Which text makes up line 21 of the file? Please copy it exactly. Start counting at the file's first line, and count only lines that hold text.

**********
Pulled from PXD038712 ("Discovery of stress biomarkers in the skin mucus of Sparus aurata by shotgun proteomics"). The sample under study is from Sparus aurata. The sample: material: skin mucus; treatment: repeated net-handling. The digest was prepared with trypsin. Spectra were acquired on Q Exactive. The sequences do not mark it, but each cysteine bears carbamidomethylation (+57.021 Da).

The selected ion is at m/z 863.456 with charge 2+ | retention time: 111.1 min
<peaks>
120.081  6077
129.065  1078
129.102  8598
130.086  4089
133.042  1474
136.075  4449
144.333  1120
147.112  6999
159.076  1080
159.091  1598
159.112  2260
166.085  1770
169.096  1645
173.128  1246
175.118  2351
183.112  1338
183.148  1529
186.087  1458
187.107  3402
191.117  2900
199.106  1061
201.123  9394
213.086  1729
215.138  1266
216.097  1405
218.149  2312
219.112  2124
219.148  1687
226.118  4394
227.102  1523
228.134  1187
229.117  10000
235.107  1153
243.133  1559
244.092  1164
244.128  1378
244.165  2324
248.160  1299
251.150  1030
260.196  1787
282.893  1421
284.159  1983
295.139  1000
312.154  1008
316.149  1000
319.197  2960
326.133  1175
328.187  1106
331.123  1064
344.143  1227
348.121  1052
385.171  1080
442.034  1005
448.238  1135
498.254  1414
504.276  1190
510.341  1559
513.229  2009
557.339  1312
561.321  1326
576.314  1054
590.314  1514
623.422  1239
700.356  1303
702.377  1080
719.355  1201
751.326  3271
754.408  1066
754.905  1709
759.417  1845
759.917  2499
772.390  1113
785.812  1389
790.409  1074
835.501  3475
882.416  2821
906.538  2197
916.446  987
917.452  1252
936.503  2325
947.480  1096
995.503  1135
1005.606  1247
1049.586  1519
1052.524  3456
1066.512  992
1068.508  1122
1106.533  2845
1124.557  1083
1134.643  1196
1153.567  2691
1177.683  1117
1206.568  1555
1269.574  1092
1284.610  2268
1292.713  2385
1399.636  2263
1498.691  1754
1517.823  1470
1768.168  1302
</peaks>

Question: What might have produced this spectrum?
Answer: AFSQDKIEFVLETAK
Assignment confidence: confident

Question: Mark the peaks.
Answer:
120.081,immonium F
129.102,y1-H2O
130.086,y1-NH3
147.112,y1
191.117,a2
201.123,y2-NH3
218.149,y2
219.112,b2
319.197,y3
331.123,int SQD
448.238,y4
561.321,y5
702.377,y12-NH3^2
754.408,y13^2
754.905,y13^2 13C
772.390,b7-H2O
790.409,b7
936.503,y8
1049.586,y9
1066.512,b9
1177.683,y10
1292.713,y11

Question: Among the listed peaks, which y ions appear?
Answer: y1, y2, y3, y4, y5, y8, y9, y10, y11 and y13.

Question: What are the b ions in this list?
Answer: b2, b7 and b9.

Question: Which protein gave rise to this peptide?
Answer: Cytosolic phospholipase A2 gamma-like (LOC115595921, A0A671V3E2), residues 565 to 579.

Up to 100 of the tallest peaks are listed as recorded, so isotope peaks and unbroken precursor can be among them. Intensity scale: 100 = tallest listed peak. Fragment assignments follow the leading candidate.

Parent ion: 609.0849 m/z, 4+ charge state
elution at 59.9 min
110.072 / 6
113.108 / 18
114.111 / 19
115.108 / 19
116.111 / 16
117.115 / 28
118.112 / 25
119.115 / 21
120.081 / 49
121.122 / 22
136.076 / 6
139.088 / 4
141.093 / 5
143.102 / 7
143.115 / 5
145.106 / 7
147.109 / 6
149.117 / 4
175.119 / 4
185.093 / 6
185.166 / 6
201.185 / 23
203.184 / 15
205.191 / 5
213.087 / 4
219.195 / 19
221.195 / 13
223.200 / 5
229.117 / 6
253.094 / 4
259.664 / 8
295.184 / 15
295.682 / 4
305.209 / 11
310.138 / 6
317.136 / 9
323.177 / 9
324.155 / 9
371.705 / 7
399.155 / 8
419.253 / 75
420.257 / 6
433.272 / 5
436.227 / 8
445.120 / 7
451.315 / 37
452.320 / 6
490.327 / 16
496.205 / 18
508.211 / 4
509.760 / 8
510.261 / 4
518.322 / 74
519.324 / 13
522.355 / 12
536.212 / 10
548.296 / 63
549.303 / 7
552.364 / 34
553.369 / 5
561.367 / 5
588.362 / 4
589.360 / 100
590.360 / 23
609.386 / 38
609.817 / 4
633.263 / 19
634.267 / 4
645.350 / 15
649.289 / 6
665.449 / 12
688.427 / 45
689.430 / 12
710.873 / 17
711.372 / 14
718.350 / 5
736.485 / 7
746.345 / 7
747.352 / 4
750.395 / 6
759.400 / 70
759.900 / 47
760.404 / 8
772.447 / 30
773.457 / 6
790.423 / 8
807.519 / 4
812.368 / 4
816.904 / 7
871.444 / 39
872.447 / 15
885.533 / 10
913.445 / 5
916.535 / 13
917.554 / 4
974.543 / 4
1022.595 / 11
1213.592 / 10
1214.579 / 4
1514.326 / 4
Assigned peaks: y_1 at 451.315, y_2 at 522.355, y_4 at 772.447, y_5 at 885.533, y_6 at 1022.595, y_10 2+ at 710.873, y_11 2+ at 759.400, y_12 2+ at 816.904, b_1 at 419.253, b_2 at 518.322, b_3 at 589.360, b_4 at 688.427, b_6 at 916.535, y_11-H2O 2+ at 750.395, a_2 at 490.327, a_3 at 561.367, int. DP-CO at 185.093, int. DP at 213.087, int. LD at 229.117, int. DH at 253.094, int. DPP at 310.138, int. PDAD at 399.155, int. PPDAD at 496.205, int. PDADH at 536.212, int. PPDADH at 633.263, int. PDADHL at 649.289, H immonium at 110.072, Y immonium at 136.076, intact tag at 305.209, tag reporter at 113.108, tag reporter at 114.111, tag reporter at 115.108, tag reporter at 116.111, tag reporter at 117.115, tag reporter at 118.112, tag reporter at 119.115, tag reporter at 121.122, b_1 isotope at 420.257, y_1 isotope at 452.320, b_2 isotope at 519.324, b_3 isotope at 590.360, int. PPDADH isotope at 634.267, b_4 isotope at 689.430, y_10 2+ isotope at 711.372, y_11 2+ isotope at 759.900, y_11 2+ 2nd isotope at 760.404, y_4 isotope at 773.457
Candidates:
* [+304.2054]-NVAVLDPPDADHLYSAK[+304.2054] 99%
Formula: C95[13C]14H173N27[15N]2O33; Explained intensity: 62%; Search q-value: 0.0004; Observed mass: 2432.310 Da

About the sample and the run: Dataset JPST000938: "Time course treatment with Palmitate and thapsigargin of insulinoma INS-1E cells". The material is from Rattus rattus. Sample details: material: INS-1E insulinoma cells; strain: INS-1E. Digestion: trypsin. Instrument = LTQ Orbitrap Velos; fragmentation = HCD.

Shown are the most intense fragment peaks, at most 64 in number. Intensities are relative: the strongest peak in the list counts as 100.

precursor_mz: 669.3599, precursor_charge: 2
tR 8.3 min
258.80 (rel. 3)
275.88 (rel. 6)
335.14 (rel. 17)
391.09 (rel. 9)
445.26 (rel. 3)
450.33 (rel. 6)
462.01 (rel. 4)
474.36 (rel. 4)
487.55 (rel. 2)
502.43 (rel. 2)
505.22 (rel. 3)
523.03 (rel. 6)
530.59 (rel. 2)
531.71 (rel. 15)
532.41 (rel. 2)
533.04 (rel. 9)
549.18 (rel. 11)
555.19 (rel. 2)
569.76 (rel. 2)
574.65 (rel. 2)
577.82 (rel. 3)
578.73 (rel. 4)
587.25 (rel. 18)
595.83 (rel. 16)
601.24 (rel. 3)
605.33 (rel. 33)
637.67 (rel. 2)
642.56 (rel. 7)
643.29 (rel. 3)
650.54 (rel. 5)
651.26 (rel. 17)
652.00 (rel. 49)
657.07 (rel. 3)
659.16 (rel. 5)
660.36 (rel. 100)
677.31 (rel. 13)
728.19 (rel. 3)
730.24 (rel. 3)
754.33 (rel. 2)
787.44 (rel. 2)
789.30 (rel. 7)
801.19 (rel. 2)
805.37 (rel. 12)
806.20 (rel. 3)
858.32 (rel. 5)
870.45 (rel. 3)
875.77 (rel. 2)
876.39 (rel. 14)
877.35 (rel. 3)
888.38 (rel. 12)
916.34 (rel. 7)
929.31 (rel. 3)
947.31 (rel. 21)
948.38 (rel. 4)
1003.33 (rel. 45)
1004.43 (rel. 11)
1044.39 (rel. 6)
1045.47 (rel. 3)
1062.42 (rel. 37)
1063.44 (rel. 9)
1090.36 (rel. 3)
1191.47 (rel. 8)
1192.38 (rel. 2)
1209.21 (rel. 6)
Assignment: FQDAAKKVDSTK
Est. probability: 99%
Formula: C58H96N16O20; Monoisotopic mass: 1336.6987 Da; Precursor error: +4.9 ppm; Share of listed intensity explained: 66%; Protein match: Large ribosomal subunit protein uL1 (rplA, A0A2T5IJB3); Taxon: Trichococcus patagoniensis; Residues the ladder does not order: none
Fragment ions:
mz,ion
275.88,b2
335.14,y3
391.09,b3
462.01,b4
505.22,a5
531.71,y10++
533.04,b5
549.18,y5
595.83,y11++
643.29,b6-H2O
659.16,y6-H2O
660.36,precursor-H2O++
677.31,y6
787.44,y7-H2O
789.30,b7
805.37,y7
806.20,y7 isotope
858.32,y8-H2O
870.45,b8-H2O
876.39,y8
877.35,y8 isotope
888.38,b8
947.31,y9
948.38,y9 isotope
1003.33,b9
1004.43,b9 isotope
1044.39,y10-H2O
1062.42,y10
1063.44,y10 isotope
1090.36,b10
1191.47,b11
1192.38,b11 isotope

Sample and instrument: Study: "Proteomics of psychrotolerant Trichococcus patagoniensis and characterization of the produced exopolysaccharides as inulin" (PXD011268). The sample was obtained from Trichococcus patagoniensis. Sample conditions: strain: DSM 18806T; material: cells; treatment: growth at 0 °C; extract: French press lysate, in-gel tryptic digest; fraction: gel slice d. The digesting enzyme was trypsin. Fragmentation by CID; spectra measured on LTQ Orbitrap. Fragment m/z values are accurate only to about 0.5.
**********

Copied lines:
186.087  1458